February 22, 2012—When I was about 10 or 11 years old, Davey Crockett (King of the Wild Frontier) was one of the top children’s TV programs. My brother John and I watched it religiously, and afterwards, in our play, we re-enacted the episodes. Yes, I admit, I was a tomboy, and as such, I had to have a coonskin cap. Johnny and I would put on those caps, take out of toy rifles, and set out to hunt Indians and trap bear. What fun! (Do kids do those things today? If they don’t they don’t know what they are missing.)
Today, we visited the Alamo, where Davey Crockett, Jim Bowie and 146 (or so) others sacrificed their lives in a battle in February 1836 against the Mexican leader Santa Ana. In their quest for independence, Texas volunteers captured the Alamo, one of five mission/forts in San Antonio area, from the Mexicans. Santa Ana was determined to recapture it and teach the Texans a lesson. He succeeded. No one survived the 13-day siege.
Although I lived in Texas for two years, I had never traveled the 90 miles or so from my house to San Antonio to see the Alamo. It had always been on my “to do” list. My friends told me, “The Alamo is nothing, but you’ll love the River Walk.” They were right.
What a disappointment the Alamo was! The section of the mission that survived the siege has been partially restored. Visitors can take photos of the outside of the building, but they are forbidden from taking any pictures inside the building! Another thing: Men are required to remove their hats. This is a big deal: Texans don’t remove their hats—ever! Not even in classrooms nor in restaurants. Jim forgot and was irked when an attendant reminded him.
The River Walk, the first in the nation to be created, was another story. My Texan friends were right: It was very nice. Lined with shops and overpriced restaurants the river winds throughout the city for a couple of miles. (The city is extending the walking trail.) As part of a tour package we purchased, we took a 30-minute narrated boat ride along the River Walk and learned the history of the various buildings and of the River Walk itself.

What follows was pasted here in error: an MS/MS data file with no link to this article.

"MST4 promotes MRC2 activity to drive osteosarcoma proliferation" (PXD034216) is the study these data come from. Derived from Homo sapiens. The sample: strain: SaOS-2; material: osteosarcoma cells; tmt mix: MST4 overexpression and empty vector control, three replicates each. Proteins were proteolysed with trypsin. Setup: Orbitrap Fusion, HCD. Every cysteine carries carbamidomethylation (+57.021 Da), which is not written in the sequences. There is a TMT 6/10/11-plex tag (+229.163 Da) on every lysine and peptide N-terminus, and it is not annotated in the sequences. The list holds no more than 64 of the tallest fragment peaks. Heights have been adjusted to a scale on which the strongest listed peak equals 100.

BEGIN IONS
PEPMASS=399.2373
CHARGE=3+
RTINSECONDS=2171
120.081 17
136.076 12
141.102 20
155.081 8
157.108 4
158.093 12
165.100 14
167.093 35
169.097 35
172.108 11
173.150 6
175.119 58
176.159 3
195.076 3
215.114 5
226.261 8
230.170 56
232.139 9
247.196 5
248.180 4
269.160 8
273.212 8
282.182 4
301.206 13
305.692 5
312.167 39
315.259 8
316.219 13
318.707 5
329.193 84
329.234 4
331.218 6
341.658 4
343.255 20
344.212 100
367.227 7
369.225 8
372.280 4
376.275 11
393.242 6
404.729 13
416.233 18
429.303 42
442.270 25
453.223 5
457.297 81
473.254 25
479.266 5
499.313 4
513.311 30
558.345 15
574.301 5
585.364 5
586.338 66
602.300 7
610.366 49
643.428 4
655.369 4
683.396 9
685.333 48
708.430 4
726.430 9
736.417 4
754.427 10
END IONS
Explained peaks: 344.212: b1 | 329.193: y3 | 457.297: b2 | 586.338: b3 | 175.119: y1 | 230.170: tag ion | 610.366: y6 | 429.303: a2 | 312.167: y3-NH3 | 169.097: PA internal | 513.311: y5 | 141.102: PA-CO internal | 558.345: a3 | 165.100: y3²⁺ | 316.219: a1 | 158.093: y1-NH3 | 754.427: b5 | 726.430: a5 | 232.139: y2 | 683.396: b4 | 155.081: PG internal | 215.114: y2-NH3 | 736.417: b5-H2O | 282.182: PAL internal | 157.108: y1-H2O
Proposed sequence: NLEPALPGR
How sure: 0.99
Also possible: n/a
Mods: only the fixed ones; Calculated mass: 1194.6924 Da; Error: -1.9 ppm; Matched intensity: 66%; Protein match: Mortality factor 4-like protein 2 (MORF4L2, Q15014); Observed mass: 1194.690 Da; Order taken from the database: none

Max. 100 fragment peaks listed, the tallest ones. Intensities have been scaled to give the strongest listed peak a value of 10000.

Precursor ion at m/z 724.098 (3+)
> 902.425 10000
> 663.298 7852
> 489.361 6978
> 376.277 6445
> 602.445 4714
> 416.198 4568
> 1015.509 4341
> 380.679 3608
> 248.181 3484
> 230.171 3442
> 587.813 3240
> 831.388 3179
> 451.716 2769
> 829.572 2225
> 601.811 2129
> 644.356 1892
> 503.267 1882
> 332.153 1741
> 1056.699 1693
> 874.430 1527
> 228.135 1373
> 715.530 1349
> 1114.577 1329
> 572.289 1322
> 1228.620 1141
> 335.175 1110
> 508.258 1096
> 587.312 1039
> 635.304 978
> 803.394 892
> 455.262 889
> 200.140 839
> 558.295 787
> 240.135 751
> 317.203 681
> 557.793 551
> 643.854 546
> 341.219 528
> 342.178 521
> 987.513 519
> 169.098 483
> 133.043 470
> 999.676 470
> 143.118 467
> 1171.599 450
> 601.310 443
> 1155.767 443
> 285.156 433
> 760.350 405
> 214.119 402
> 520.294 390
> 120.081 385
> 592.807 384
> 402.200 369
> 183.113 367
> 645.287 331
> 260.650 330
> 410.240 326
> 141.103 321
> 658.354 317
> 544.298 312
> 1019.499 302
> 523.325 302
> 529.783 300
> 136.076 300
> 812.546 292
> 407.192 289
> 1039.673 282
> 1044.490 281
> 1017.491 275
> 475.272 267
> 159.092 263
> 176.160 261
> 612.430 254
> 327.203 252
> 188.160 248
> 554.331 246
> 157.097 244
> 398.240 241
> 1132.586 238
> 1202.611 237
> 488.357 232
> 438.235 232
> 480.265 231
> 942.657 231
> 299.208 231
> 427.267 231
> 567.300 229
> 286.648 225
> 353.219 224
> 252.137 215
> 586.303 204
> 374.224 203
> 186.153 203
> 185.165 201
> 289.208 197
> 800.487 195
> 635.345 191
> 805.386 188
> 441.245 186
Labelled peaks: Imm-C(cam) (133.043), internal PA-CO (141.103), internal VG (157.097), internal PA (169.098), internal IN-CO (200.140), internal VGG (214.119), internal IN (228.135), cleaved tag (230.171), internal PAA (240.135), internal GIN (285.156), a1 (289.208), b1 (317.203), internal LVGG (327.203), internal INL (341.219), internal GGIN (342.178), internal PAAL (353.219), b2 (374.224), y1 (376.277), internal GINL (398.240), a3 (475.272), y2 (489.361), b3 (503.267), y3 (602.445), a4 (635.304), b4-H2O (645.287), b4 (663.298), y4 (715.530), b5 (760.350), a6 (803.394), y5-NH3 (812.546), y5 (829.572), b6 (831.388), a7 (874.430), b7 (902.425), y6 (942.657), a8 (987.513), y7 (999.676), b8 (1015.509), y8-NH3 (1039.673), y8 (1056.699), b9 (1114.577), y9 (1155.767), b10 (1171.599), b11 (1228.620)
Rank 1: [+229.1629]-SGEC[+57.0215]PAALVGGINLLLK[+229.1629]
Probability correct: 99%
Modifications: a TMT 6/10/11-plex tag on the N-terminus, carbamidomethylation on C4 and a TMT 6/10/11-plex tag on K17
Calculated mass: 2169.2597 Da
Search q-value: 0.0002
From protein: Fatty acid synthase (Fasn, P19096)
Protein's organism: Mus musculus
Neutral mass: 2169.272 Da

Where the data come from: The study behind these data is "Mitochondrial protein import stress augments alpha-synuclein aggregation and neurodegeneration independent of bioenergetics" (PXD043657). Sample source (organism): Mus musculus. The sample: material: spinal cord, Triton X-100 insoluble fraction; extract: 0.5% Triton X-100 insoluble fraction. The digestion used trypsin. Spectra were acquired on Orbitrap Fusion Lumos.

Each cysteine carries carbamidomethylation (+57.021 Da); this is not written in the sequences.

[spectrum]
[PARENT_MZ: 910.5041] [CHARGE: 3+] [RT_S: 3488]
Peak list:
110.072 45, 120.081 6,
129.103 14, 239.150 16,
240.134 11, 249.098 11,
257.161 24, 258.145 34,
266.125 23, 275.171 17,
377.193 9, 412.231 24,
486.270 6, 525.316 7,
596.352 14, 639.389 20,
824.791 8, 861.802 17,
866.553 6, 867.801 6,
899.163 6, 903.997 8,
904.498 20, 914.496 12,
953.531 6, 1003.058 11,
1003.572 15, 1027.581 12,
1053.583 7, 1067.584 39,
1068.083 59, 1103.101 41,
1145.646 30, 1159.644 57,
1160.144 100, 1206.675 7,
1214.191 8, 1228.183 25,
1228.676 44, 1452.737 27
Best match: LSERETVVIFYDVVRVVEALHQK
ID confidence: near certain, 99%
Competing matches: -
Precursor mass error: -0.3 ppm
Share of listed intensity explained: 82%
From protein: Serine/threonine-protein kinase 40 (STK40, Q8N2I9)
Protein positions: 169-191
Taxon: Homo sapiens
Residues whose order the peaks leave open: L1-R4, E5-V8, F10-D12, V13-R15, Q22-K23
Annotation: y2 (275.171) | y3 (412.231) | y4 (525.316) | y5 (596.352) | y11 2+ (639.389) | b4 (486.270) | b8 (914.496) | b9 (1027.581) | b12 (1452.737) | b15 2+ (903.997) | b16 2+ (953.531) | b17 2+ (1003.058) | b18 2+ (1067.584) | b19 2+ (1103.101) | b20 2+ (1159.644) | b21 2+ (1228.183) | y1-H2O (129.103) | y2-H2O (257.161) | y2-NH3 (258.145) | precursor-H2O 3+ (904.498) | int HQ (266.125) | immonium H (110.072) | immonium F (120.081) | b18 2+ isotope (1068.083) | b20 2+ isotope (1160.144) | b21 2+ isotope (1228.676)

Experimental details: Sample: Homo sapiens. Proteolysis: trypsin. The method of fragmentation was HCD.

The tour package also included an IMAX movie on the fight for the Alamo, and a hop-on/hop off two-day tour of the city. We took the 60 minute narrated bus tour; tomorrow we are going back to visit some of the places on the tour, such as two of the remaining missions and a section of the city founded by Germans.
Speaking of Germans…over the years, a large number of Germans immigrated to Texas. The names of several towns bear witness to this—for example, Boerne and Fredericksburg. We passed through Boerne to reach our RV campsite, and yesterday we visited Fredericksburg.
We both loved Fredericksburg. It is a town of about 25,000 that has learned how to survive the influx of big box stores by capitalizing on its heritage. The downtown was filled with tourists who shopped in German-themed stores and ate in German-themed restaurants. This town was friendly, clean, and vibrant. It is located in the middle of the Texas Hill Country (absolutely gorgeous scenery). I could easily live there.
Fredericksburg is also home to the National Museum of the Pacific War, which we visited. It is a memorial to those who fought in the South Pacific, where my father fought. The museum comprises three locations: The first is in the Admiral Nimitz Museum, located in the hotel the Nimitz family owned and describes Admiral Nimitz’ life. (He was in charge of the Pacific naval theater.) The second location is in the Museum of the Pacific War. It is a typical museum, with interactive exhibits describing all facets of the Pacific war.
The third location lies a couple of blocks away from the other two. At this site, part of the Museum of the Pacific War, a guide takes visitors through a building that houses artifacts, including a real PT boat (the kind that John Kennedy commanded).
As a Navy veteran, Jim really enjoyed the Nimitz museums.
Me? I’m not “into” war museums very much. I enjoy natural things, such as the Sonora Caverns, which we visited the day before. We had time, so when we saw the signs for Sonora Caverns we decided to stop. These caves, privately owned and operated, are living caves, as opposed to Carlsbad Caverns, which are “dead.” The formations were much more beautiful and reminded me of the Squire Boone Caverns in southern Indiana.
We’ve been busy! And we’re having a great time—so much that we decided to stay here a couple extra days. This RV park, part of our Thousand Trails membership, is on a lake (which, unfortunately has suffered from the prolonged Texas drought) and in a woods. Although we are disappointed in the lack of amenities (no cable, WIFI only in the club house, pool table and mini-golf course in less-than-pristine shape), it is located in the heart of the Hill Country, and that makes up for a lot.
Until next time,
Your Reluctant RoVer,